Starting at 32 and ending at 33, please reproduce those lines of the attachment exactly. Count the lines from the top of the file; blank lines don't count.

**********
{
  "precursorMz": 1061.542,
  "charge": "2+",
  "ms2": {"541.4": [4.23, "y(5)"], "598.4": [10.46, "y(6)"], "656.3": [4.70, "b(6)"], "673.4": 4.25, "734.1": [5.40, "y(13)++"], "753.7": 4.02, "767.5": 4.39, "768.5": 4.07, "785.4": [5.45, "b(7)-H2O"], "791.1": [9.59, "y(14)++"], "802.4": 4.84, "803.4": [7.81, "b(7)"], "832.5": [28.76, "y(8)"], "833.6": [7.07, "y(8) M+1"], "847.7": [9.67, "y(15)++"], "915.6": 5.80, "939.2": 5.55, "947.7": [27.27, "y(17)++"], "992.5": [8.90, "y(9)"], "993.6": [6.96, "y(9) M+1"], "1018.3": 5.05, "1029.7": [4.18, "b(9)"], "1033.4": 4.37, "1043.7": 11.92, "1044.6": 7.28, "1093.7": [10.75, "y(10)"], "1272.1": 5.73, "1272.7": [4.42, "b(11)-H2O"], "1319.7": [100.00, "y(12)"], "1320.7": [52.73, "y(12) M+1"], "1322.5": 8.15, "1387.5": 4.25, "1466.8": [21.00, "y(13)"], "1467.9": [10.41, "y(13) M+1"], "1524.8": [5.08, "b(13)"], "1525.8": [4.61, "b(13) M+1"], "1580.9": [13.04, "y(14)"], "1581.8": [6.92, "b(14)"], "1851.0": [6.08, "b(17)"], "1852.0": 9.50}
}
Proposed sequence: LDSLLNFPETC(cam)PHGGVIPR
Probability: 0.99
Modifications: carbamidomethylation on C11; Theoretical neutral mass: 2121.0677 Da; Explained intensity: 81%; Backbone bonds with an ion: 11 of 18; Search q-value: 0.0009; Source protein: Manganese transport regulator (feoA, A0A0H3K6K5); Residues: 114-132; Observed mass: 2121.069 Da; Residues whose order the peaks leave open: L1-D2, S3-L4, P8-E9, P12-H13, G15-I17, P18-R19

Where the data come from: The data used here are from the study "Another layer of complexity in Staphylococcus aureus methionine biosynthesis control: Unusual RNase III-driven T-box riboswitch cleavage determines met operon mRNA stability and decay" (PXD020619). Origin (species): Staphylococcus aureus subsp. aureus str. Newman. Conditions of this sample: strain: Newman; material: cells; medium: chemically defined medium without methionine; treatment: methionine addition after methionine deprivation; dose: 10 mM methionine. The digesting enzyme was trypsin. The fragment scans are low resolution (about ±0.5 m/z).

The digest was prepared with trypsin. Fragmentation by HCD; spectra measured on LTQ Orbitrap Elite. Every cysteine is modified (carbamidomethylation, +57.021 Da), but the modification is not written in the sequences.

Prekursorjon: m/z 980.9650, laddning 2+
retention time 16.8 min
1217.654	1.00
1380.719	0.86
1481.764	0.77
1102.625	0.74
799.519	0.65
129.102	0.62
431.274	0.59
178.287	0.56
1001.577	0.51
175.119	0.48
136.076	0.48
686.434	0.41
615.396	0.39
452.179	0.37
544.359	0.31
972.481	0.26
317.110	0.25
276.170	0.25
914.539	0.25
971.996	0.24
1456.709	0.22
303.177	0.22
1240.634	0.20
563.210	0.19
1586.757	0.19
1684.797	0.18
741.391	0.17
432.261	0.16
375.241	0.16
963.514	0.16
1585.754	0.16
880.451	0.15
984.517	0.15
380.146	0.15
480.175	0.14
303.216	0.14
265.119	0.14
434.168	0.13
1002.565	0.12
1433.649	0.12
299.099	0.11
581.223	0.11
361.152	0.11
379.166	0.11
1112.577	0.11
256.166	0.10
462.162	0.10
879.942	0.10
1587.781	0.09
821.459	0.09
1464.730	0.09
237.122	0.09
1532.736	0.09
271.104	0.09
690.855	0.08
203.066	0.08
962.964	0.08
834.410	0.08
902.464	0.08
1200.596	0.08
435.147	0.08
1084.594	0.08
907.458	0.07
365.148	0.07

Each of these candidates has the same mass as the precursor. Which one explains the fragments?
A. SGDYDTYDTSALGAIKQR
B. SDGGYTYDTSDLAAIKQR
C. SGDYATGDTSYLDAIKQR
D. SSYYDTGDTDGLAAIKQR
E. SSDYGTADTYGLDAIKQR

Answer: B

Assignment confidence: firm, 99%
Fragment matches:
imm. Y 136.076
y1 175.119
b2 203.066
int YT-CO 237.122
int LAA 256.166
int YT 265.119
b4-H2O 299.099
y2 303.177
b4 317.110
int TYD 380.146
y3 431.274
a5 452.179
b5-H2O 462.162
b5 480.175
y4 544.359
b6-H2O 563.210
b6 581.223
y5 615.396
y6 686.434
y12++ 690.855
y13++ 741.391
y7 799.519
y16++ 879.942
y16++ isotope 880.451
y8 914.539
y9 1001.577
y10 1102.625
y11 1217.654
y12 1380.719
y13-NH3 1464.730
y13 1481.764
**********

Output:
971.996	0.24
1456.709	0.22